Virgin Media V+ review

Hundreds of channels and high-definition TV on Virgin's V+ cable set-top box which also includes a 160GB hard disk and EPG for instant recording Tested at £99

What Hi-Fi? Verdict

A cheaper alternative to Sky HD, but still less HD content than we'd like


  • +

    Three tuners, so you can record two programmes simultaneously while watching a third

  • +

    easy recording

  • +

    good high-definition pictures and sound


  • -

    Limited amount of high-definition programming, although more is coming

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Virgin V+ operates on a slightly different model from Sky: there's a one-off installation cost of £99, then you pay a monthly amount for the service. It costs £5 a month if you subscribe to the M or L TV packages, but there's no monthly fee for subscribers to the XL package.

The cost is thus a lot less, and although the choice of high-definition programming is better than it was, Virgin still offers less than Sky.

You get the free BBC HD channel, BBC iPlayer including HD content, some FX HD shows such as Dexter plus some HD movies on demand that cost £3.99-£4.99, and some free HD documentaries.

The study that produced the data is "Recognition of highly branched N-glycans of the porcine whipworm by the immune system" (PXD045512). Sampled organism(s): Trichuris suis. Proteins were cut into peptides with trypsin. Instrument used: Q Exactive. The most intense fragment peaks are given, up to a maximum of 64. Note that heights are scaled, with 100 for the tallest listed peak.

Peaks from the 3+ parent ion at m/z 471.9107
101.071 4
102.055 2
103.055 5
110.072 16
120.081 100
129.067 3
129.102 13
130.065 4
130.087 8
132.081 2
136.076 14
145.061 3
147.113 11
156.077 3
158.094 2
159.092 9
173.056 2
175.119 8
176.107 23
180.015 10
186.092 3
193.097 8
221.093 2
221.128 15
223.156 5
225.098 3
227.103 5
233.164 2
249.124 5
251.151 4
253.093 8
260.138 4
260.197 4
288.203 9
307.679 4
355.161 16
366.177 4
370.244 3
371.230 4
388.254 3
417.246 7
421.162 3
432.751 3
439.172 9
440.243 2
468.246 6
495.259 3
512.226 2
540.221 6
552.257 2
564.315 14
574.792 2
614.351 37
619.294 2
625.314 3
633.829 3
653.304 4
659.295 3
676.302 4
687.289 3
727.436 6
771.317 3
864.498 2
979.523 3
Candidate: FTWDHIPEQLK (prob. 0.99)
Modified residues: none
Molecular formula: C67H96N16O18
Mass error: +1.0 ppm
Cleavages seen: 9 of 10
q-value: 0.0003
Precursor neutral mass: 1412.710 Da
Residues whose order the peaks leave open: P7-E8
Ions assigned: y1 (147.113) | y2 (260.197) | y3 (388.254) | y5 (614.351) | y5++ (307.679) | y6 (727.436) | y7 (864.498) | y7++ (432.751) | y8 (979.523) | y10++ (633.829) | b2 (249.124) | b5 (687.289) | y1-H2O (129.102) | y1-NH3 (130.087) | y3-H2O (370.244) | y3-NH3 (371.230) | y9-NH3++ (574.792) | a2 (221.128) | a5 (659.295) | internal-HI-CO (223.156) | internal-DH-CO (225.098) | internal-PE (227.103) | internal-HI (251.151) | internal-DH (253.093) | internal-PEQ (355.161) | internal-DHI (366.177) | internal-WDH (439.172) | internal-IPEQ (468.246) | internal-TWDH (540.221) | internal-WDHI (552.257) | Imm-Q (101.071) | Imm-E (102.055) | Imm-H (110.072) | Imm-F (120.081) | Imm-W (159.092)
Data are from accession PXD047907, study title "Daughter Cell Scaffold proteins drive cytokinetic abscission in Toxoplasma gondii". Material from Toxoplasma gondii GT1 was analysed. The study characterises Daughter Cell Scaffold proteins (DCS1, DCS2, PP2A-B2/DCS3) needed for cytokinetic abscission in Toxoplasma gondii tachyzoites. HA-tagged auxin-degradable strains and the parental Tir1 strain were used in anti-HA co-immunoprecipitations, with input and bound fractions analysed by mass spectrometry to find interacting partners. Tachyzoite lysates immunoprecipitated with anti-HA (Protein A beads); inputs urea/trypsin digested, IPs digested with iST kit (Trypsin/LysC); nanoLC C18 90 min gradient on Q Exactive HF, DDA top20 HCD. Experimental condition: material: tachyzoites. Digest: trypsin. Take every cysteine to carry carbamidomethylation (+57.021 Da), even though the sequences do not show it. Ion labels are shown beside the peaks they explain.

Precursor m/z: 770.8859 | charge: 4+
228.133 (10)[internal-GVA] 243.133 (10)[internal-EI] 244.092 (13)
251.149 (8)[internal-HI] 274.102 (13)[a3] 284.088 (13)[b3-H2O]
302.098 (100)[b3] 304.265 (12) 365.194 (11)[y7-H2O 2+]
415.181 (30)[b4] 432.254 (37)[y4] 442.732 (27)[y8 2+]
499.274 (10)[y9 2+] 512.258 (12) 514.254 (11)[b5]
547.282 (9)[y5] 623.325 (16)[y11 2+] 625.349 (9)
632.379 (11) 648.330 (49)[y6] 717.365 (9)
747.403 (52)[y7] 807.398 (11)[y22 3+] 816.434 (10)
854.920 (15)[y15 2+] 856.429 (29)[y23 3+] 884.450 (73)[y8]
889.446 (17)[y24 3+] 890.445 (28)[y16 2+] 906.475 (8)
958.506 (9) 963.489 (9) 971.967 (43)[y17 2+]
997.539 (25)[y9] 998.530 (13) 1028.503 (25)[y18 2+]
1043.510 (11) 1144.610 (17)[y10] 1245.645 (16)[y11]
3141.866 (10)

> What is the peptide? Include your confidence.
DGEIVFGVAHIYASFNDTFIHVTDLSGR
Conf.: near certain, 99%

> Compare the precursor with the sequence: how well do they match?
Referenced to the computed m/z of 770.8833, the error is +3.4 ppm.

Fortunately, the basic, standard-definition Sky channels (such as Sky 1) have been re-instated after Virgin and Sky had a bit of a fallout a few years back.

Virgin's V+ box, like the Sky HD box, has HDMI and component outputs for connecting to your screen or projector and an optical digital output to send Dolby Digital 5.1 surround sound to your home cinema amp.

There's also a Samsung V+ box – which one you get depends entirely on what's in the van when the installation engineer calls.

Both boxes are HD-ready, of course, and you can record, pause and rewind live TV just like the Sky+ box. The three built-in digital tuners mean you can watch one programme while simultaneously recording two others – that's one up on Sky +/Sky HD.

BBC looks inviting in high def

Picture and sound performance from the BBC HD feed is very good indeed, as it ought to be, and the convenience of one-touch recording is a boon.

Standard Freeview channels can be upscaled to 720p or 1080i, so some look better than normal, although many of the lower bit-rate channels (hello ITV) still look pretty ropey on a large screen.

Other services that come with the V+ box include a selection of 4oD programmes, limited programming from the recently added ITV Player and a selection of free programmes broadcast over the last seven days that can be played on demand. These include programmes available on the BBC's iPlayer service.

There's much to like about the V+ box, and it works well. If you're a Virgin Media customer it's worth considering, and Virgin's promise that it will add a further five or six linear HD channels later this year is good news indeed.

But for now, if you want the best HDTV service available, you'll still have to pay for Sky.

What Hi-Fi?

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